• Force Majeure: Contract provisions, called "Force Majeure" clauses, may extend times for performance under contracts for delays that result from unforeseeable events which are beyond the control of the parties, and are extraordinary or outside the usual risks assumed when contracting. Whether any circumstance will be a valid event of force majeure depends on the particular language of the contract and the factual situation. Such clauses typically define events that will give rise to an excuse or permit delay in performance. These events routinely include fire or other casualty, labor strikes, government orders or actions, and acts of terrorism, but may include other events such as disease or pandemic. If a contract includes pandemic and/or government orders as force majeure events, there may be an excuse of performance. These clauses are most often seen in construction contracts and loans, and are also often included in leases that require either landlord or tenant to make improvements to the property. Typically, the financial hardship of a party is not considered a force majeure event, and the obligation to pay money cannot be excused or delayed. There may also be express language requiring the payment of money (such as rent) even during the occurrence of a force majeure event.
• Frustration of Purpose and Impossibility: Other doctrines exist which may excuse contract performance, such as frustration of purpose and impossibility. Unlike a force majeure excuse, these doctrines do not require a clause to be present in the contract. Instead, "frustration of purpose" excuses performance when an unforeseen event that is not the fault of the party asserting the defense occurs, and that event is so destructive of the purpose of the contract that even if the contract were performed, that party would not receive the benefit it is owed under the contract. Similarly, "impossibility" excuses performance when an unforeseen event that is not the fault of the party asserting the defense occurs, and that event renders the performance of the contract either literally impossible, or extremely impracticable due to unreasonable hardship or expense. Like the force majeure excuse, frustration of purpose and impossibility typically do not apply when the unforeseen event is the financial inability of one party to perform, because such hardship, even if so extreme as to force a party out of business, is a foreseeable risk of entering into a contract. However, due to the unprecedented nature of the COVID-19 crisis, novel theories of excuse are likely to be asserted. Commercial tenants, who unlike residential tenants are not covered by certain Federal and State eviction moratoriums, are especially likely to attempt to expand these defenses to seek rent deferment or abatement, although it is unclear how courts may rule on these theories.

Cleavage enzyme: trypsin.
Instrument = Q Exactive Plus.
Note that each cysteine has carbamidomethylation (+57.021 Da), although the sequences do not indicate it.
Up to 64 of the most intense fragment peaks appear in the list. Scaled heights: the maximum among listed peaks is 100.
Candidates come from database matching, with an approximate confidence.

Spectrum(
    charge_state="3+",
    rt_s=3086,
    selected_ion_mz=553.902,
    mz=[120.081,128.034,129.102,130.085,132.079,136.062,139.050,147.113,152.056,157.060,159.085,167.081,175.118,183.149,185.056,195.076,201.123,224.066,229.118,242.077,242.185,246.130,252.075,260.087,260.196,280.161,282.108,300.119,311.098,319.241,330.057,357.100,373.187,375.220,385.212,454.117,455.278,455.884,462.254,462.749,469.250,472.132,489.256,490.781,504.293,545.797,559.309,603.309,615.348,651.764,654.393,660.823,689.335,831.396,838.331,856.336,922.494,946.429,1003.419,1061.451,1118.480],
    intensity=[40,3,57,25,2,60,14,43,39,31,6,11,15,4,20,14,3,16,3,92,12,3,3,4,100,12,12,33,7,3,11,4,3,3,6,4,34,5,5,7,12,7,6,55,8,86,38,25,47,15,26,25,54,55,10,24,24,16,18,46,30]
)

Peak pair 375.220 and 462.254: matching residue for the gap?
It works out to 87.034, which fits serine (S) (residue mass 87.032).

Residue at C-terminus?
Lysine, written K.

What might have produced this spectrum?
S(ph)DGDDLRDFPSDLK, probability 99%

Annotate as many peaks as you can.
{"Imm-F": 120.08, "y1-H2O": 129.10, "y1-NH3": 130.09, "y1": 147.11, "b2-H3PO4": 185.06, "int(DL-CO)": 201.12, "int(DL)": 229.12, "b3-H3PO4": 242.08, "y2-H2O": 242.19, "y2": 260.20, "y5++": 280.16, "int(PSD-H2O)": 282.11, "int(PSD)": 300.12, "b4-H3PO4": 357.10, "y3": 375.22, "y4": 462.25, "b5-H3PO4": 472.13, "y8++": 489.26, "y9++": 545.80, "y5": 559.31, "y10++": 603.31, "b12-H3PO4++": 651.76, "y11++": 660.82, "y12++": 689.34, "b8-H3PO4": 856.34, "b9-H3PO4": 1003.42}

• Business Interruption Insurance and Loss of Rent Insurance: Commercial landlords and tenants may look to their loss of rent or business interruption policies respectively, in order to mitigate the negative effects of a loss of rental income due to the COVID-19 pandemic. Business interruption insurance is designed to cover a loss of business income that accompanies a slowdown or cessation of business operations. Tenants are sometimes required to carry this coverage under a commercial lease, and the coverage is typically triggered by physical loss or damage to the subject property, although suspension of operations due to a civil authority or order may also be a covered loss. Unfortunately for many businesses affected by COVID-19, these policies often contain exclusions for losses arising from viral or bacterial outbreaks. An analysis of the specific policy language will be important, as will the characterization of the reason for shutting down the business. Whether the closure of a retail outlet, for instance, is the result of a "viral outbreak" or the result of a "civil order" is debatable when many nonessential Michigan businesses have been required to close due to the Governor's Executive Orders. Landlords may also have rent loss policies to cover the loss of rental income arising from a covered loss. Again, whether such policies will cover COVID-19 related losses depends on the policy language, so landlords holding such policies should examine them carefully for potential claims.
This Memo provides only a general overview of the contract issues businesses are experiencing as a result of the COVID-19 pandemic. If you have questions or require legal advice regarding these or other issues arising from the pandemic or any other real estate matter, please contact Gregg Nathanson (email@example.com), Phil Neuman (firstname.lastname@example.org), Ronn Nadis (email@example.com), or Alexis Havenstein (firstname.lastname@example.org).